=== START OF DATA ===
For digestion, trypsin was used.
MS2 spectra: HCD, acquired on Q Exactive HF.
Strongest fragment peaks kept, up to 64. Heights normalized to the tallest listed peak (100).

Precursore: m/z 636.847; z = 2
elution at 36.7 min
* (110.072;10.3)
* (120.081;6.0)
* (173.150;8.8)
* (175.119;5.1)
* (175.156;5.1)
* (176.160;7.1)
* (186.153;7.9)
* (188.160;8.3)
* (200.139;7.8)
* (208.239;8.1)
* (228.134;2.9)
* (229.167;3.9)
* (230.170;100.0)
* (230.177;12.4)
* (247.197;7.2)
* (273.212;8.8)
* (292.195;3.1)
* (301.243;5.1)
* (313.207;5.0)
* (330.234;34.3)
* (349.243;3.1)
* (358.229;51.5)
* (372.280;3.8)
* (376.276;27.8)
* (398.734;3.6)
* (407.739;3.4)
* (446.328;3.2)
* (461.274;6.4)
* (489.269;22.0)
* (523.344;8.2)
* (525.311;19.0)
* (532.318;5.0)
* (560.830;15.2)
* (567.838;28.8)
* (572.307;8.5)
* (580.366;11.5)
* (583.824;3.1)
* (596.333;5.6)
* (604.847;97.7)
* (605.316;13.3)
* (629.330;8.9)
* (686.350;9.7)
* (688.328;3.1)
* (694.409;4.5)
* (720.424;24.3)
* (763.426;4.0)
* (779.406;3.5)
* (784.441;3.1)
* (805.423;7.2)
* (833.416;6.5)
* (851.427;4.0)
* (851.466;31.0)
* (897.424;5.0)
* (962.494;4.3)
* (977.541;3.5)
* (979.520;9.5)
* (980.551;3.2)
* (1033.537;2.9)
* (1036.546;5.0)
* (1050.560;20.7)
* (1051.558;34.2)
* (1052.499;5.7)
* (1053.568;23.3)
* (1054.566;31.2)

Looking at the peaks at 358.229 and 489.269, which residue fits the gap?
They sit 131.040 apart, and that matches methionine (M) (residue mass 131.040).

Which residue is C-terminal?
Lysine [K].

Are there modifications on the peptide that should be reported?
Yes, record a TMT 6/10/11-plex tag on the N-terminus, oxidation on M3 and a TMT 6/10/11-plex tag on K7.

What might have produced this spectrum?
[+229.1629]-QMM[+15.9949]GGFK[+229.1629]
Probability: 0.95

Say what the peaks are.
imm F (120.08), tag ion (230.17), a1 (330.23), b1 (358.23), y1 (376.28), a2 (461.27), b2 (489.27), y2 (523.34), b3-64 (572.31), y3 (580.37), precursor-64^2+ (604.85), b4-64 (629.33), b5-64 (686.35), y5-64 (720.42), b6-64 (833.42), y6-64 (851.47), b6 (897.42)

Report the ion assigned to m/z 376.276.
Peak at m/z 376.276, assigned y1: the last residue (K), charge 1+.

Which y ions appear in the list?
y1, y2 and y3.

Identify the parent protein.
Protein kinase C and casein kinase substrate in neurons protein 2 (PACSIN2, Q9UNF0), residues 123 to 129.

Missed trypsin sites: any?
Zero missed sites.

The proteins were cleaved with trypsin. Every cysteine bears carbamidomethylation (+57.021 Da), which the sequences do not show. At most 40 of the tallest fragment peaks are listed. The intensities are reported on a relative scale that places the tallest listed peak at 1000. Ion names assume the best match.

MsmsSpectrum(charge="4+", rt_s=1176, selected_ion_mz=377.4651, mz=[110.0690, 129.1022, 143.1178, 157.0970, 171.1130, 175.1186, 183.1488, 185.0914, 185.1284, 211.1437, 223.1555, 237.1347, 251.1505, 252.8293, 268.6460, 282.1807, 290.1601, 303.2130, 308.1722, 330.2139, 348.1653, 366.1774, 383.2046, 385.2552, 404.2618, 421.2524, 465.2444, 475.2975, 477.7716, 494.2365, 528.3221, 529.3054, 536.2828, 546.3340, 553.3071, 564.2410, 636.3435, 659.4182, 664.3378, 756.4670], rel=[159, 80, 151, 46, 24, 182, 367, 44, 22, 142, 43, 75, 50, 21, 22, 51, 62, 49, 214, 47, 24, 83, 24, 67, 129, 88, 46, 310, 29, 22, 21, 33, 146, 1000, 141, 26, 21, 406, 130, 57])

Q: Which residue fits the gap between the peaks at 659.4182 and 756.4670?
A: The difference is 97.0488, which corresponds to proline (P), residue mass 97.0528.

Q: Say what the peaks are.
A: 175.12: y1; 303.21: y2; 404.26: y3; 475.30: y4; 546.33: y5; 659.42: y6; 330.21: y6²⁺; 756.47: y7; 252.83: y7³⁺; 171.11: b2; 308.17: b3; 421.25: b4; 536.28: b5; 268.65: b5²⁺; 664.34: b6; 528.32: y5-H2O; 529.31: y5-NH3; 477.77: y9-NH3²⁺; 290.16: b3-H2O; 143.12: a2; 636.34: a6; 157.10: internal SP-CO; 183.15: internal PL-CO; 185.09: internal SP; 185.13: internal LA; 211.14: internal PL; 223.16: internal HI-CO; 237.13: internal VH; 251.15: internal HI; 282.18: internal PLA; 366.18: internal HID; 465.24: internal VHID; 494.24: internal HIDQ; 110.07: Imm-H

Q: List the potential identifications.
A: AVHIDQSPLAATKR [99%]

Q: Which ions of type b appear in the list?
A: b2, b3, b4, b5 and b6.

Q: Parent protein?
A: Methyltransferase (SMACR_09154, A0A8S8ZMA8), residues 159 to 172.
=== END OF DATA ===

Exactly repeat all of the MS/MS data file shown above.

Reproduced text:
For digestion, trypsin was used.
MS2 spectra: HCD, acquired on Q Exactive HF.
Strongest fragment peaks kept, up to 64. Heights normalized to the tallest listed peak (100).

Precursore: m/z 636.847; z = 2
elution at 36.7 min
* (110.072;10.3)
* (120.081;6.0)
* (173.150;8.8)
* (175.119;5.1)
* (175.156;5.1)
* (176.160;7.1)
* (186.153;7.9)
* (188.160;8.3)
* (200.139;7.8)
* (208.239;8.1)
* (228.134;2.9)
* (229.167;3.9)
* (230.170;100.0)
* (230.177;12.4)
* (247.197;7.2)
* (273.212;8.8)
* (292.195;3.1)
* (301.243;5.1)
* (313.207;5.0)
* (330.234;34.3)
* (349.243;3.1)
* (358.229;51.5)
* (372.280;3.8)
* (376.276;27.8)
* (398.734;3.6)
* (407.739;3.4)
* (446.328;3.2)
* (461.274;6.4)
* (489.269;22.0)
* (523.344;8.2)
* (525.311;19.0)
* (532.318;5.0)
* (560.830;15.2)
* (567.838;28.8)
* (572.307;8.5)
* (580.366;11.5)
* (583.824;3.1)
* (596.333;5.6)
* (604.847;97.7)
* (605.316;13.3)
* (629.330;8.9)
* (686.350;9.7)
* (688.328;3.1)
* (694.409;4.5)
* (720.424;24.3)
* (763.426;4.0)
* (779.406;3.5)
* (784.441;3.1)
* (805.423;7.2)
* (833.416;6.5)
* (851.427;4.0)
* (851.466;31.0)
* (897.424;5.0)
* (962.494;4.3)
* (977.541;3.5)
* (979.520;9.5)
* (980.551;3.2)
* (1033.537;2.9)
* (1036.546;5.0)
* (1050.560;20.7)
* (1051.558;34.2)
* (1052.499;5.7)
* (1053.568;23.3)
* (1054.566;31.2)

Looking at the peaks at 358.229 and 489.269, which residue fits the gap?
They sit 131.040 apart, and that matches methionine (M) (residue mass 131.040).

Which residue is C-terminal?
Lysine [K].

Are there modifications on the peptide that should be reported?
Yes, record a TMT 6/10/11-plex tag on the N-terminus, oxidation on M3 and a TMT 6/10/11-plex tag on K7.

What might have produced this spectrum?
[+229.1629]-QMM[+15.9949]GGFK[+229.1629]
Probability: 0.95

Say what the peaks are.
imm F (120.08), tag ion (230.17), a1 (330.23), b1 (358.23), y1 (376.28), a2 (461.27), b2 (489.27), y2 (523.34), b3-64 (572.31), y3 (580.37), precursor-64^2+ (604.85), b4-64 (629.33), b5-64 (686.35), y5-64 (720.42), b6-64 (833.42), y6-64 (851.47), b6 (897.42)

Report the ion assigned to m/z 376.276.
Peak at m/z 376.276, assigned y1: the last residue (K), charge 1+.

Which y ions appear in the list?
y1, y2 and y3.

Identify the parent protein.
Protein kinase C and casein kinase substrate in neurons protein 2 (PACSIN2, Q9UNF0), residues 123 to 129.

Missed trypsin sites: any?
Zero missed sites.

The proteins were cleaved with trypsin. Every cysteine bears carbamidomethylation (+57.021 Da), which the sequences do not show. At most 40 of the tallest fragment peaks are listed. The intensities are reported on a relative scale that places the tallest listed peak at 1000. Ion names assume the best match.

MsmsSpectrum(charge="4+", rt_s=1176, selected_ion_mz=377.4651, mz=[110.0690, 129.1022, 143.1178, 157.0970, 171.1130, 175.1186, 183.1488, 185.0914, 185.1284, 211.1437, 223.1555, 237.1347, 251.1505, 252.8293, 268.6460, 282.1807, 290.1601, 303.2130, 308.1722, 330.2139, 348.1653, 366.1774, 383.2046, 385.2552, 404.2618, 421.2524, 465.2444, 475.2975, 477.7716, 494.2365, 528.3221, 529.3054, 536.2828, 546.3340, 553.3071, 564.2410, 636.3435, 659.4182, 664.3378, 756.4670], rel=[159, 80, 151, 46, 24, 182, 367, 44, 22, 142, 43, 75, 50, 21, 22, 51, 62, 49, 214, 47, 24, 83, 24, 67, 129, 88, 46, 310, 29, 22, 21, 33, 146, 1000, 141, 26, 21, 406, 130, 57])

Q: Which residue fits the gap between the peaks at 659.4182 and 756.4670?
A: The difference is 97.0488, which corresponds to proline (P), residue mass 97.0528.

Q: Say what the peaks are.
A: 175.12: y1; 303.21: y2; 404.26: y3; 475.30: y4; 546.33: y5; 659.42: y6; 330.21: y6²⁺; 756.47: y7; 252.83: y7³⁺; 171.11: b2; 308.17: b3; 421.25: b4; 536.28: b5; 268.65: b5²⁺; 664.34: b6; 528.32: y5-H2O; 529.31: y5-NH3; 477.77: y9-NH3²⁺; 290.16: b3-H2O; 143.12: a2; 636.34: a6; 157.10: internal SP-CO; 183.15: internal PL-CO; 185.09: internal SP; 185.13: internal LA; 211.14: internal PL; 223.16: internal HI-CO; 237.13: internal VH; 251.15: internal HI; 282.18: internal PLA; 366.18: internal HID; 465.24: internal VHID; 494.24: internal HIDQ; 110.07: Imm-H

Q: List the potential identifications.
A: AVHIDQSPLAATKR [99%]

Q: Which ions of type b appear in the list?
A: b2, b3, b4, b5 and b6.

Q: Parent protein?
A: Methyltransferase (SMACR_09154, A0A8S8ZMA8), residues 159 to 172.